Spock is Cool

This is how I now rate cool. Can you lean on a Riviera looking this bad ass in a Star Trek costume? No? I didn’t think so.

And I say this with pride. I used to be embarrassed by my geek inclinations, but the older I get, the less I care.  I used to be obsessed and worried over what people thought of me, and it made me miserable. It was very nearly crippling, and social situations beyond my inner circle of friends were an agonizing form of torture. Now, half way into my 30s, I am starting to enjoy the liberation that goes with learning not to worry so much over what people think.  People are going to always have an opinion about things that are in no way any of their business, so why should I be in the closet about seeing The Avengers three times in the theater  just because some people might think I’m a little weird? Whatever. This is me, take it or leave it.

Which is why I am actually going to post about my current summer sewing projects: costumes.

Every year, there’s a little get together in Atlanta called Dragon*Con. About 40,000 people gather over Labor Day weekend, dressed as Batman and the Doctor and Princess Leia, as zombies and X-Men and a host of anime and gaming characters I can’t even begin to identify. It’s 3 days of intense geekery, with panels of writers, actors, comic book artists, parties where everyone is dressed as their favorite Harry Potter character, and events like Doctor Who episode previews and costume contests.  Everyone has their geek flags out, waving them high, and it’s perfectly acceptable and a-okay, and really, it’s pretty much geek heaven.

Last year was my first year attending, and I was literally blown away by the costuming.  Google Dragon*Con costumes some time.  Mind. Blowing. People put huge amounts of time and patience and creativity into making these gloriously creative costumes.  I was bullied into wearing a hastily thrown together costume by my Dragon*Con partner, and felt completely inadequate next to the other costumers. This year I don’t plan on suffering from costume envy, not now that I am armed with a sewing machine and the unlimited resources of the internet.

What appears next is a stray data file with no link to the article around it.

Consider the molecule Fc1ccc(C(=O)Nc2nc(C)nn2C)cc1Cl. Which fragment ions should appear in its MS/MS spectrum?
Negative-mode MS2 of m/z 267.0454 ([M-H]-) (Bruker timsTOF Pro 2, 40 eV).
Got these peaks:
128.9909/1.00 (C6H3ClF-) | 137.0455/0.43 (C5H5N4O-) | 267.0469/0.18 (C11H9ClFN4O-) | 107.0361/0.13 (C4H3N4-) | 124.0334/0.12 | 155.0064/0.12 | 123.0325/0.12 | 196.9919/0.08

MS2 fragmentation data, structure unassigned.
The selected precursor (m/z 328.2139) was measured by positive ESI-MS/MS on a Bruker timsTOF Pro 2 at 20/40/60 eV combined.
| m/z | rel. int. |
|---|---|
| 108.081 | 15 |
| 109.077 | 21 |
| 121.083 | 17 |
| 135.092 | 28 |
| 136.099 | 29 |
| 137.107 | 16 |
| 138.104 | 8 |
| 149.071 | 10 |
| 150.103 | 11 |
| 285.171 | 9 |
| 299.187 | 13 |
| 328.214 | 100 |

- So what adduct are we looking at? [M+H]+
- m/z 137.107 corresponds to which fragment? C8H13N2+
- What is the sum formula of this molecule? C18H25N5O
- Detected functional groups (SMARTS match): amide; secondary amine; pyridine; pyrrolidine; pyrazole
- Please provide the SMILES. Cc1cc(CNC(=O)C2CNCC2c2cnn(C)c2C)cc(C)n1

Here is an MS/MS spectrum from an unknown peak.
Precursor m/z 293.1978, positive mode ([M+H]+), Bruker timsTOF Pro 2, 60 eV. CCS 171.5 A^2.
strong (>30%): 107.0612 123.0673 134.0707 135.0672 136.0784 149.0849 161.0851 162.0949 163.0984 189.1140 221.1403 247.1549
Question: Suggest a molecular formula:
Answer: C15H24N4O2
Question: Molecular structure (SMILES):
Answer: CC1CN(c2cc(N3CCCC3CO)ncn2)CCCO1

One of my costumes will be a Star Trek skant, the dress worn by Uhura and Nurse Chapel in the original Star Trek series of the late 1960s. If you have any familiarity at all with the original series, you are aware of how mini the mini-dresses worn by Uhura and Nurse Chapel were.  If you aren’t, well, they’re pretty short.

Uhura's skant

See? Short. My version will be longer for modesty’s sake.

I found a pattern online based on the original pattern used in the show. I decided to do a mock up first, since I am still a novice at sewing and have no idea how this dress will fit. Also, the pattern is a little wonky all around, nothing at all like the traditional patterns sold by Butterick and McCall’s.  It’s two massive, sheets of thick paper like so:

The front panels of the dress are one sheet, the back panels are on the other.  You can’t see through them like the store bought patterns, and I wasn’t so hot on cutting them out since I plan to reuse the pattern at least twice for myself (first for a mock up, then for the real deal), and then probably a second time for a friend.  Cutting out the pieces didn’t seem efficient for my purposes, as I plan to get my money’s worth out of this pattern. In addition, during my research on this pattern (Did you know that Stark Trek has its own website and forums for costume making?  I didn’t.  I should have, but I didn’t.), I learned that the sizing is weird. Not surprising. since it’s based on the original costumer’s design from 40 years ago when a size 12 was something entirely different than the size 12 of today.

However, an unopened roll of wax paper in the pantry plus a black Sharpie equals instant pattern panels with no damage to my original. (Note: You have to clean off the tip of the sharpie occasionally to keep the ink flowing.  The wax coats the marker tip.)